Not being a company that rests on its laurels, Springfield Armory introduced a new pistol line — the Garrison — in November 2021. The initial line consisted of two .45 ACP-chambered, full-sized 1911s. Both guns were all-forged steel, with one rendered entirely in stainless steel and the other all-carbon steel with a classic hot-salt blued finish. I requested the carbon steel Garrison and was happily surprised to learn Springfield Armory would be introducing the 1911 in 9mm chambering. The company sent both carbon- and stainless-steel samples my way as well!

Springfield Garrison Is Beautifully Rendered

The new Garrison pistols fall between the Springfield Mil-Spec line on the lower end and the 1911 Loaded line directly above it. These firearms can be seen as replacements for the now-discontinued Range Officer series. The Garrisons feature just about everything the average shooter would desire, without anything that could be considered superfluous.

Specs for both the blued and stainless-steel Springfield Armory Garrison 1911s:

Weight: 37.6 ounces
Barrel: 5-inch stainless steel match-grade finished bright/lowered ejection port
Overall length: 8.6 inches
Height: 5.5 inches
Magazine: 8-round stainless
Grips: Dark brown checkered thinline double-diamond wood with Springfield Armory logo — wood type unspecified
Mainspring Housing: Flat checkered
Frontstrap: Smooth
Grip Safety: Beavertail with bump
Hammer: Skeletonized
Sights: Low profile three-dot combat
Thumb safety: Extended/ left side only
Slide release: Standard
Magazine release and mag well: Standard
Recoil system: GI-style with stainless steel barrel bushing
Trigger: Three-hole skeletonized with overtravel adjustment; pull weight 4 pounds, 3.2 ounces average

Out of the Box

The Garrison more than looks good; it feels great. And it is ready to go right out of the box. The thinline grips are perfect. Sometimes referred to as “old slabsides,” 1911s aren’t known for feeling “trim.” But handling the Garrisons, I immediately noticed the trim feel of the grip. And my hand could encircle them due to the thinline grips and the flat mainspring housing.

The 9mm cartridge is shorter than the .45 ACP. Actually, it is too short for proper operation in a 1911 pistol without modification — particularly modification of the magazine. In fact, the 9mm magazine is the same design as a .38 Super except for the addition of an internal spacer at the rear. This forces the bullets’ noses to the front of the magazine so they can engage the feed ramp as the pistol cycles. Three staking marks can be found at the rear on both sides of the magazine to hold the internal spacer in place. The 9mm magazine holds eight rounds. Only one is included with the gun, but Springfield offers spares, and any full-sized 9mm magazine for the 1911 will work fine in the Garrison pistols.

Garrison at the Range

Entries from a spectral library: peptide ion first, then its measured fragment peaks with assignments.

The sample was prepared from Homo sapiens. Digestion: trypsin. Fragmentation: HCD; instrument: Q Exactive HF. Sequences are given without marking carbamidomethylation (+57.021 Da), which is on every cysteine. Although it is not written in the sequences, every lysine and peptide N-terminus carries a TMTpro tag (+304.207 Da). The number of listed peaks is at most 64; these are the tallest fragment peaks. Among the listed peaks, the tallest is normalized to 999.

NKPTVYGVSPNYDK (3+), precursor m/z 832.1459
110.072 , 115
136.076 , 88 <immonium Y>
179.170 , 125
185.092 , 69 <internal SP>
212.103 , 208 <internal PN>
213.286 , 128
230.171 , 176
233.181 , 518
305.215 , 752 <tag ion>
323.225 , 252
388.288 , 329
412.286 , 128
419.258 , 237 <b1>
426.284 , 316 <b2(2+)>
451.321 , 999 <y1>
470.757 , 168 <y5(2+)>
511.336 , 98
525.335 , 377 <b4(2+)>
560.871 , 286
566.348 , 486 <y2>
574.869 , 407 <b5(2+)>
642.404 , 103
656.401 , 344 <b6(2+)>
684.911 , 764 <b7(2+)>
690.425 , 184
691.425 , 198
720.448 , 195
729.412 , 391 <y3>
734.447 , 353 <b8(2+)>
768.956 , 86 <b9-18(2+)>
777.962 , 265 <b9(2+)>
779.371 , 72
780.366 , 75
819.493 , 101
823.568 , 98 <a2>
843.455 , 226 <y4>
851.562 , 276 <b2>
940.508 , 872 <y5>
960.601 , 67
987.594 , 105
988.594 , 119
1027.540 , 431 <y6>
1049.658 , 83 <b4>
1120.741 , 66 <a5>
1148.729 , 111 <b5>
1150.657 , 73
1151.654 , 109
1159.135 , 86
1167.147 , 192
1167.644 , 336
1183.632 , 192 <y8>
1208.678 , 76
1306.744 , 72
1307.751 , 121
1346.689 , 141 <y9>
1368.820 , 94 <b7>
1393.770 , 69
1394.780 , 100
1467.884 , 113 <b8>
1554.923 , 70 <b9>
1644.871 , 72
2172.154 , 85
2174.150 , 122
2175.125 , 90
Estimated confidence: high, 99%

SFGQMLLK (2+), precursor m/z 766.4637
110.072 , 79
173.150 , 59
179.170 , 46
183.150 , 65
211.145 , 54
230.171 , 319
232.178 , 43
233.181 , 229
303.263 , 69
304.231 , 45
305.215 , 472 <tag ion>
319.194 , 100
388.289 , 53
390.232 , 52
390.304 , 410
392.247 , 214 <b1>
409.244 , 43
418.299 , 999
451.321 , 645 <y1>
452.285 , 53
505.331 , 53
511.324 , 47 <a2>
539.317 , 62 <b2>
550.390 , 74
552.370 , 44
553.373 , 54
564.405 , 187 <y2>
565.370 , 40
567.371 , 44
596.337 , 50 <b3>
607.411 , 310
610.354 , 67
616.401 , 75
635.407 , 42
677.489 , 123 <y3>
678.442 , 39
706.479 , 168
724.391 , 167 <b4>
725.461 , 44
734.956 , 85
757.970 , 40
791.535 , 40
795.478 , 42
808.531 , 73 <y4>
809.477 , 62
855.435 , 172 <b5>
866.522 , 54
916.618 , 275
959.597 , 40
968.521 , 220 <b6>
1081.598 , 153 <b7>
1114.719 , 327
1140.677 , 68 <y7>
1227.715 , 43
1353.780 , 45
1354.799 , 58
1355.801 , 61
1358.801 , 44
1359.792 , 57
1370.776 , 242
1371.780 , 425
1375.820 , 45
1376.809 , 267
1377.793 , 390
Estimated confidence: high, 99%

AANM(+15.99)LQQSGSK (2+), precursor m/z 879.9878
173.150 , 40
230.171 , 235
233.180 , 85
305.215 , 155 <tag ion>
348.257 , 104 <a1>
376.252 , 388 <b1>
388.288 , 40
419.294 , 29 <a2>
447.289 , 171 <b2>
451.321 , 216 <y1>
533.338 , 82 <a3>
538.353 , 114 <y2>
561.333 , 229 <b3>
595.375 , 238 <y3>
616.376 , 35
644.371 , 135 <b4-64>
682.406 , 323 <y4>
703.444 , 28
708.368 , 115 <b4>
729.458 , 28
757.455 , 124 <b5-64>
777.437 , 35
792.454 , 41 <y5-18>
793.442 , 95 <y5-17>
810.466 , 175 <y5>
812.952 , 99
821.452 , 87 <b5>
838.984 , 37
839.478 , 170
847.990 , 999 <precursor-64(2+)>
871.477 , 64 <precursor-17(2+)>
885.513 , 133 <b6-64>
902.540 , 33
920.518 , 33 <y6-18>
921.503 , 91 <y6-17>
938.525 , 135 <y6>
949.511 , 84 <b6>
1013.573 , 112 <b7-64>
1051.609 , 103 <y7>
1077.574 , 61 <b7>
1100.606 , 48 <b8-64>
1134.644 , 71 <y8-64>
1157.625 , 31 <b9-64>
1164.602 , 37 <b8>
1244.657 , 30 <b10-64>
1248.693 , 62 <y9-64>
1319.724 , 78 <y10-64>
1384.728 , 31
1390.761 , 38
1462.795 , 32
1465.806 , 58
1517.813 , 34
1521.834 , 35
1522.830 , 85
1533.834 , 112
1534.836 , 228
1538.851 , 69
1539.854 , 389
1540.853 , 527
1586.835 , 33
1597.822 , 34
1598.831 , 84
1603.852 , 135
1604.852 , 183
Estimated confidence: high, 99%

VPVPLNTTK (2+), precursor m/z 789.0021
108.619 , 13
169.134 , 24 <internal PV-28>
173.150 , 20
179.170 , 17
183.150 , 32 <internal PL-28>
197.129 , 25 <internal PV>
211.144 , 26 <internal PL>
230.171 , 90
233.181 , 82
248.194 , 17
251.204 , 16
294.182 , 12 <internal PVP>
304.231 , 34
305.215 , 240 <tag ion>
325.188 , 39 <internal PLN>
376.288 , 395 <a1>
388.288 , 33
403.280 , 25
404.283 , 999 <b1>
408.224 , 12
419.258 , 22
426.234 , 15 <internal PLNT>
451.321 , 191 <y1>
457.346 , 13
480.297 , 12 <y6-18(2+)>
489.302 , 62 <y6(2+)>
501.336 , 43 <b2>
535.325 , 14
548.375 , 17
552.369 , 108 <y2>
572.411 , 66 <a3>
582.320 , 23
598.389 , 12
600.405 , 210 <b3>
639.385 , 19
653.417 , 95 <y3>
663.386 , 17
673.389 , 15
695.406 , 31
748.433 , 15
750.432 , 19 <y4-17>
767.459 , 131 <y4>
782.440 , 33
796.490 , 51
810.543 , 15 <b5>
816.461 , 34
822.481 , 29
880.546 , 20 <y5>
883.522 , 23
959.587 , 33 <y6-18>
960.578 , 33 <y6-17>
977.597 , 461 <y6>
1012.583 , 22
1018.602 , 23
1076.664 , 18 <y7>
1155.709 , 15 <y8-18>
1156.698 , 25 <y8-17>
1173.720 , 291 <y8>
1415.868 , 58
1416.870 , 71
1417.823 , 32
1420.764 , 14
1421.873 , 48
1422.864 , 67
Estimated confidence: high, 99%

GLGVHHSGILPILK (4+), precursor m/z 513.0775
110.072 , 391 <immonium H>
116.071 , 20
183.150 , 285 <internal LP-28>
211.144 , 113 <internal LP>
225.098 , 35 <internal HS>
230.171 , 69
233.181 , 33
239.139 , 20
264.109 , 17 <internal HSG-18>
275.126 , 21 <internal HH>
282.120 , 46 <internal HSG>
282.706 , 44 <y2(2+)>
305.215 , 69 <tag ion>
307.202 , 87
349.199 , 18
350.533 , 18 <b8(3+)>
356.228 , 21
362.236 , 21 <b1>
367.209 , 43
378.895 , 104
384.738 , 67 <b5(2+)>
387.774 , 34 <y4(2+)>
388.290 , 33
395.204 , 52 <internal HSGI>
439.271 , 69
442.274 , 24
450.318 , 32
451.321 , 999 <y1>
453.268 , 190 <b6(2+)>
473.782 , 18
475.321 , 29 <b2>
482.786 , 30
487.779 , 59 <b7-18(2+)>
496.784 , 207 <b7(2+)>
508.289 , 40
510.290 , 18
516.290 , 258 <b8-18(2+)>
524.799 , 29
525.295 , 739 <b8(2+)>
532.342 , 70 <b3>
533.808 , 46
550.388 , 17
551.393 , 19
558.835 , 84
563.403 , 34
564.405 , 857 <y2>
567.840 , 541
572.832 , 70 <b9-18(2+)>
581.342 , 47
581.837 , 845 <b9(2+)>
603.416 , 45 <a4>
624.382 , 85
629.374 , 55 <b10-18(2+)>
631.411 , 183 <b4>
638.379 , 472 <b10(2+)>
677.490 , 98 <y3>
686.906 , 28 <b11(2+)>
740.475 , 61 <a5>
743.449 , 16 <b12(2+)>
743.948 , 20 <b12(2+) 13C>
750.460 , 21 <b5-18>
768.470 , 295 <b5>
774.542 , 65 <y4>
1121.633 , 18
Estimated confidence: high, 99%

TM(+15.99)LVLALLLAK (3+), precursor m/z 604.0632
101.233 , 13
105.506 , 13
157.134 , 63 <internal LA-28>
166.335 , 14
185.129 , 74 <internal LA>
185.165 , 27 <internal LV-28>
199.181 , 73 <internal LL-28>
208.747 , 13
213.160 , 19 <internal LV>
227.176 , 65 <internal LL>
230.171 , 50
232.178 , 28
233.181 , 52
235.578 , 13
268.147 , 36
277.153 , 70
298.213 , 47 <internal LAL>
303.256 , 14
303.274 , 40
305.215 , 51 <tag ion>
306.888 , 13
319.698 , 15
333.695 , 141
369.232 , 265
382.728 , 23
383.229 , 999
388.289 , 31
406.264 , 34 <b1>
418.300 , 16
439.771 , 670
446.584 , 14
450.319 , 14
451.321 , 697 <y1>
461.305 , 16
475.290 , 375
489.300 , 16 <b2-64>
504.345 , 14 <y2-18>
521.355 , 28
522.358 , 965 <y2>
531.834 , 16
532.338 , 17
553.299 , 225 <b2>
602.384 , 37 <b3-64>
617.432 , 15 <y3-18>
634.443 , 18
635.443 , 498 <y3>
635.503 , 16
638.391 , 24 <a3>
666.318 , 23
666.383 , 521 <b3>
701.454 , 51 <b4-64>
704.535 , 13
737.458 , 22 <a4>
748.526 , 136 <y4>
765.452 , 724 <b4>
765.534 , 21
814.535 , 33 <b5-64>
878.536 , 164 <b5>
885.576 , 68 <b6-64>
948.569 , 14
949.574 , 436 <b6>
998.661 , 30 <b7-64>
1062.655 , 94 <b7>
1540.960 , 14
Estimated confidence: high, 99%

I tested the carbon steel Garrison first, saving the stainless-steel model for later. The trigger pull averages just 4 pounds, 3.2 ounces, according to my trigger gauge. There was just a bit of slack and no overtravel. The marvelous trigger of a 1911 is why so many shooters favor it. Nothing else compares.

I used Magtech’s 115-grain FMJ 9mm FMJ practice loads rated at 1,135 feet per second with 329 foot-pounds of energy at the muzzle. The magazine was easy to load up to its full eight-round capacity. And the slide was very easy to retract for chambering the first round, which glided into place when I released the slide. I moved back to 30 feet for my test firing.

The combat sights aligned nicely as I started applying pressure on the trigger. Touching off the first round reminded me how smooth an all-steel pistol with a full-length slide and barrel runs compared to compact models. The slide cycled like it was running on ball bearings.

Recoil was a gentle nudge and easily soaked up by the weight of the Garrison. The Magtech 115-grain loading is relatively mild. Muzzle blast was not a concern as powder burn is much more complete in a 5-inch barrel than it is in a 3.5-inch barrel.

Superb 1911 from Springfield

The sights were dead on. My first four shots fell into one ragged hold in the orange X-ring of the B-27 target I was using. Giddy with excitement, I started watching the last four shots land instead of focusing on the front sight. The last four rounds opened the group up from the original 1 inch to a still very nice 1.5 inches. The match-grade barrel and excellent trigger performed as designed.

The next group fired from the same distance resulted in six rounds in a 1.5-inch cluster. I again watched the last two rounds land and opened the group up to 2.5 inches. For the last rounds, I settled into a one-hand combat stance to improve my focus. I fired a six-round magazine into a 2.25-inch group centered in the head. This is frankly amazing accuracy from a factory-produced pistol with a factory-produced price. And of course, there was no thought of a malfunction.

The Springfield Armory blued carbon steel 9mm Garrison pistol is simply superb and a joy to shoot. It would be a great pistol to use for introducing a novice shooter to centerfire pistol shooting. Just make sure you wipe the blued surfaces with a lightly oiled cloth after use. The MSRP of the Garrison Carbon Steel Blued 1911 is $849.


Springfield Armory:
Magtech Ammunition: